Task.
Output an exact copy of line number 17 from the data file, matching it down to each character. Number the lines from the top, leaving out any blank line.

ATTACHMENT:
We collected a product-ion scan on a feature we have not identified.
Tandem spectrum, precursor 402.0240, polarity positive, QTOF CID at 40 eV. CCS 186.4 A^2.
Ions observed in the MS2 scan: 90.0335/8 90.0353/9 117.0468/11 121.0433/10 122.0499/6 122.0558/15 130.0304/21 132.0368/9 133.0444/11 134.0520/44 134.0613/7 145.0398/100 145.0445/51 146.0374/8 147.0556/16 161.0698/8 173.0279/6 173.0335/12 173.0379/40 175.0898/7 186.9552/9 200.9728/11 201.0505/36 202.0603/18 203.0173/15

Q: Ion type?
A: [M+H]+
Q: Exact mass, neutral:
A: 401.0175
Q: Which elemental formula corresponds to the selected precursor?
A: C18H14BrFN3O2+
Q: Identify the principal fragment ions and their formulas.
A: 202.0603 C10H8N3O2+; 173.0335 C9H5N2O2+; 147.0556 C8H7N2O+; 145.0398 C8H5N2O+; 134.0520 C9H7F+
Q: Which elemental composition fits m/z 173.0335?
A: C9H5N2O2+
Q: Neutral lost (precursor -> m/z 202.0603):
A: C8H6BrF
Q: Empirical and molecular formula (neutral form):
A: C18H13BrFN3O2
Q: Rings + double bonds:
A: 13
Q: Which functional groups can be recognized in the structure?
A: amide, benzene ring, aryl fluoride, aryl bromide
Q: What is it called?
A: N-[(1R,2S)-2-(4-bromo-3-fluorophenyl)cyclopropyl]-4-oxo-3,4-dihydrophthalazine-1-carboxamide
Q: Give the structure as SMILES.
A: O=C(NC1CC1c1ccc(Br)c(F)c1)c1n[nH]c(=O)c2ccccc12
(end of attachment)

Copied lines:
A: C18H13BrFN3O2